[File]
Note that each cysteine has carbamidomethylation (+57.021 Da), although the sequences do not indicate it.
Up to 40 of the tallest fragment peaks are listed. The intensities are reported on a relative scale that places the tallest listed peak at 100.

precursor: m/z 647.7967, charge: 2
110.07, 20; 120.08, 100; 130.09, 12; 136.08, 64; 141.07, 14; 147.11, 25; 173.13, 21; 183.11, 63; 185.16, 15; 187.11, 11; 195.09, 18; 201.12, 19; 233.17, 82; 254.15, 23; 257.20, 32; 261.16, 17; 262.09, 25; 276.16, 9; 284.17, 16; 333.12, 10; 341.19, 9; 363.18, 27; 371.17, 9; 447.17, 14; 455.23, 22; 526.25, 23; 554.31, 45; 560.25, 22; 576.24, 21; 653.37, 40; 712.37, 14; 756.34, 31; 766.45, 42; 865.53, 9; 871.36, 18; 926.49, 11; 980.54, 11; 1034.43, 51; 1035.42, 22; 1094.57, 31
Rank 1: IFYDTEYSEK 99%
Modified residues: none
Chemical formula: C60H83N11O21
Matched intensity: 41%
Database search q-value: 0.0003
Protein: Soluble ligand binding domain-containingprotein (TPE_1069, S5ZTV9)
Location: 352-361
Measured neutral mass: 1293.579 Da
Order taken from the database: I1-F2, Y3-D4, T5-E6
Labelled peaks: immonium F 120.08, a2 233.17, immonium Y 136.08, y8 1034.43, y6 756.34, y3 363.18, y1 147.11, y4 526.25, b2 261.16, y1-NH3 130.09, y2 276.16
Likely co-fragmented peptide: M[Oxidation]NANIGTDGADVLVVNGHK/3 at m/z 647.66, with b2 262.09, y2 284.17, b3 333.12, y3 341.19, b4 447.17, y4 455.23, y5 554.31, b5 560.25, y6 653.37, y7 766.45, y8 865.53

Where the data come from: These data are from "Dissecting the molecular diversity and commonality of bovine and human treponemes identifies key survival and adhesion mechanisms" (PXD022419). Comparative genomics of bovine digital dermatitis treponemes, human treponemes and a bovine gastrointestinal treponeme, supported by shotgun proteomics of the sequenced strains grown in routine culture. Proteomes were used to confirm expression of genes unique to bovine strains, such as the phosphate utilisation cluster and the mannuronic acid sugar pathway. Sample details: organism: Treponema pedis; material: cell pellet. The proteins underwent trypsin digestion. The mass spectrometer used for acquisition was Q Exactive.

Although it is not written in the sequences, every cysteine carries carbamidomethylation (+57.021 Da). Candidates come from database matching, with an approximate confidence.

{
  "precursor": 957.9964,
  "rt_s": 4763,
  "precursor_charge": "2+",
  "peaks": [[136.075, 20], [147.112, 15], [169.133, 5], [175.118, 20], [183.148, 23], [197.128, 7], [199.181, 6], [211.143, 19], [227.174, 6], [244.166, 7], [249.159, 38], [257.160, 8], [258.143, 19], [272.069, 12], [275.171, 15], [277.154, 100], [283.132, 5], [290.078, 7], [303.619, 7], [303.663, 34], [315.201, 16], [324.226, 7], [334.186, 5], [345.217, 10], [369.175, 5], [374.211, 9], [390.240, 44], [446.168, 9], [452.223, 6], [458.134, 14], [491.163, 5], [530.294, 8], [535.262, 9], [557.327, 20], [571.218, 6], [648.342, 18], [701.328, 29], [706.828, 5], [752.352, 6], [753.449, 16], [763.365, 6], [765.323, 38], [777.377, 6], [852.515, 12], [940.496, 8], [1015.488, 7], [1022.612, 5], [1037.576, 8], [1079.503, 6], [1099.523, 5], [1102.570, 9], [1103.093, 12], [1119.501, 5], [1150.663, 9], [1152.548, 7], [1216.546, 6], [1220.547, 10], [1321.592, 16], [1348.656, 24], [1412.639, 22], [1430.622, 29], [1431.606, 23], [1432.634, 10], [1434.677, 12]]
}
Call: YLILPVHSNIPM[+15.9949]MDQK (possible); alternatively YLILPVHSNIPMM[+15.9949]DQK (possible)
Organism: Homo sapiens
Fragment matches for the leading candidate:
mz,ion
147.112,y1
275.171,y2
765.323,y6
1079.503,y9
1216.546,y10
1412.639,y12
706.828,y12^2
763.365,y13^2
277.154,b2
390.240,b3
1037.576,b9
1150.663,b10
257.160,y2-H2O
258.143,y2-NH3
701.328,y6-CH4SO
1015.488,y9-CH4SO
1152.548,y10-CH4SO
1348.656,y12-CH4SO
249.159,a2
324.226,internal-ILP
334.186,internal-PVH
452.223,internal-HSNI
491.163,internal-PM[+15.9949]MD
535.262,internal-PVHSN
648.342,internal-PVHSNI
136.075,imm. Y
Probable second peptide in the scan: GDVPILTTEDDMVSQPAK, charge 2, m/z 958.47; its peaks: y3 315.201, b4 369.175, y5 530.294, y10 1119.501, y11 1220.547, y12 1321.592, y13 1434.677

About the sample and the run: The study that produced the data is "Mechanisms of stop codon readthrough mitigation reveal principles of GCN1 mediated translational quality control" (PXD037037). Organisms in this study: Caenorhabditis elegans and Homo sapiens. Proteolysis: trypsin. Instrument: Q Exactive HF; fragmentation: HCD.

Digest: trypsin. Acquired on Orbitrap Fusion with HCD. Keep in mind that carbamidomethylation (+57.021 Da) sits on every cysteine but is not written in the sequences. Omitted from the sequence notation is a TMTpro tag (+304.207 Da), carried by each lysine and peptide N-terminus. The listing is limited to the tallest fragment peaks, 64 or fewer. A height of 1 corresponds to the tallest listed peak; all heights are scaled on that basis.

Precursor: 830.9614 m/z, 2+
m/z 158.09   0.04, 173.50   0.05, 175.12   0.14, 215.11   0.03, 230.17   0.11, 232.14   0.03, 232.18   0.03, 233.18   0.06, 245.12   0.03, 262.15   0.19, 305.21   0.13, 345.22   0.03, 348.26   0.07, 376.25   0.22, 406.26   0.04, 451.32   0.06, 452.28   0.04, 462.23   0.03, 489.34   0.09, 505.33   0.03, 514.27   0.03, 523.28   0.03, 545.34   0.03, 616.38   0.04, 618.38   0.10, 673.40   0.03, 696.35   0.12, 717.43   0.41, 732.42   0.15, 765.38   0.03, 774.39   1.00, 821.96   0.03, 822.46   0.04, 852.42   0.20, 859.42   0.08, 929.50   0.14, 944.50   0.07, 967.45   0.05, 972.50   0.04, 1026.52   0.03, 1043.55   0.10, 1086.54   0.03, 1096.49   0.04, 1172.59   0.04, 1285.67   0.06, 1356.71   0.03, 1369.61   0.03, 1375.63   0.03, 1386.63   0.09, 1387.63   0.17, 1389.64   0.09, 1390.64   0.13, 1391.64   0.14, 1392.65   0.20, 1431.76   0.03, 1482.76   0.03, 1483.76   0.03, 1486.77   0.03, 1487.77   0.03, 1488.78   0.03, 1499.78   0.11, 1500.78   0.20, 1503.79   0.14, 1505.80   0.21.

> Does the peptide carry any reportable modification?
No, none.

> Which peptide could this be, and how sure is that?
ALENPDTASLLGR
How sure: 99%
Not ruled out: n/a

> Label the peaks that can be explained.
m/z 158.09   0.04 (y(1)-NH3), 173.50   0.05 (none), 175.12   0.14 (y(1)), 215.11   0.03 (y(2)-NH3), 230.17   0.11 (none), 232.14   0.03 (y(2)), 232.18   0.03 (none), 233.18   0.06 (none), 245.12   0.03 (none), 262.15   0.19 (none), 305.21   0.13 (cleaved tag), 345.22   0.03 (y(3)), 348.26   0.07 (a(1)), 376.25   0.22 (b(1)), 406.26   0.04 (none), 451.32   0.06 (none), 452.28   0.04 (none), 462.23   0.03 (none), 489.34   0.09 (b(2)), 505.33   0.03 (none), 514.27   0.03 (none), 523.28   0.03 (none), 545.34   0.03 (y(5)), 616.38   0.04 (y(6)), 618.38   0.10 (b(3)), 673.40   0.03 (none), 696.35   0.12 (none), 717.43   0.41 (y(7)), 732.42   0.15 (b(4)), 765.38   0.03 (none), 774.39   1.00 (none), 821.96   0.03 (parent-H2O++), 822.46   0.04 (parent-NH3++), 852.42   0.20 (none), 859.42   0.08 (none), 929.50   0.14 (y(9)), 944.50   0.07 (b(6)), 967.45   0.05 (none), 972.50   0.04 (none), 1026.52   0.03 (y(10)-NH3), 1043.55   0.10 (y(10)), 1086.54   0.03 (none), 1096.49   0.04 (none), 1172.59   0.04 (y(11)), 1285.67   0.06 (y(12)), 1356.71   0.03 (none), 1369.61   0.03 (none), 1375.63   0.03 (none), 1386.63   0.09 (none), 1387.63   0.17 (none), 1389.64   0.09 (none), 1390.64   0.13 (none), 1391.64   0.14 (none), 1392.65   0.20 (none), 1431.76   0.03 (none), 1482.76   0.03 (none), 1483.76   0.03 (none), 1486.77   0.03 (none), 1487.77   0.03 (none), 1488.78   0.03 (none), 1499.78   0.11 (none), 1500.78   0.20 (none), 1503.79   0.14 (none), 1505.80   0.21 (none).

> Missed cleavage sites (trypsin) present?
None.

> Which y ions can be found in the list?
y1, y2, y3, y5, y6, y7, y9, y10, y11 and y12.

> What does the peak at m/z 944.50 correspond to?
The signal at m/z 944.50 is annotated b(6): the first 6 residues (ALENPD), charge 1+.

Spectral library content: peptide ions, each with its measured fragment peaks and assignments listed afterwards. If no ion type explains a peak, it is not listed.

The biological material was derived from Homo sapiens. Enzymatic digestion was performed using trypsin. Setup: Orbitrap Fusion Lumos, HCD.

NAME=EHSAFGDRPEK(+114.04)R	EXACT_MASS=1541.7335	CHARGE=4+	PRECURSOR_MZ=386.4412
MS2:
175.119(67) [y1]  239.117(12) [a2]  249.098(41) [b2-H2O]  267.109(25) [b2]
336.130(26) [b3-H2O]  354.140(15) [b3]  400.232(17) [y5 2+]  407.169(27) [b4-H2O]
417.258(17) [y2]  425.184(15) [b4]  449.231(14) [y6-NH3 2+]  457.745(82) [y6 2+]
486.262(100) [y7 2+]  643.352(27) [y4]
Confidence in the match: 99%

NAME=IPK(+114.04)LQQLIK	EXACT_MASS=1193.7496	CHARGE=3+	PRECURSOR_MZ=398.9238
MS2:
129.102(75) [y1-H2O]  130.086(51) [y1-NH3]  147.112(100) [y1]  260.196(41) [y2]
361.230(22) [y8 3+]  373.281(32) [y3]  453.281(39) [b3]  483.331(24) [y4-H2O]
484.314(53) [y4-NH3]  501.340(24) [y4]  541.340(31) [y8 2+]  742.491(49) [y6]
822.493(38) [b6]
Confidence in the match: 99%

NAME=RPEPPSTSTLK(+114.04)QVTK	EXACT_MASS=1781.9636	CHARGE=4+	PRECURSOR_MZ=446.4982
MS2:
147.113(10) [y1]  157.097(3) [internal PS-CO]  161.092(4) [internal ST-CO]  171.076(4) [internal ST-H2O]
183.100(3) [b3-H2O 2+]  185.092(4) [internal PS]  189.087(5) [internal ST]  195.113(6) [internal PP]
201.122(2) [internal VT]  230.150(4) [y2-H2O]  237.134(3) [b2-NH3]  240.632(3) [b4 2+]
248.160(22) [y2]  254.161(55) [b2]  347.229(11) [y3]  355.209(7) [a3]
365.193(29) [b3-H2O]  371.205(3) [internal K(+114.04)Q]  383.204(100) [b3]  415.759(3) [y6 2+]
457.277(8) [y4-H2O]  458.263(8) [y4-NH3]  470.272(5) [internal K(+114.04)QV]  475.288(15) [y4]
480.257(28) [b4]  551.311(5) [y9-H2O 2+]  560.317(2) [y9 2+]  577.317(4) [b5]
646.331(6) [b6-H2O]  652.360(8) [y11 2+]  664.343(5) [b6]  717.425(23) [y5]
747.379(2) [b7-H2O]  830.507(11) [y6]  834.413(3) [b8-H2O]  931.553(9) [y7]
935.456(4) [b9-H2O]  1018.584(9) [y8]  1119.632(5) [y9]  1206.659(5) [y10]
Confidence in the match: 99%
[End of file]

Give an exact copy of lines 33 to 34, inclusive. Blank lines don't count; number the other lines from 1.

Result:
1412.639,y12
706.828,y12^2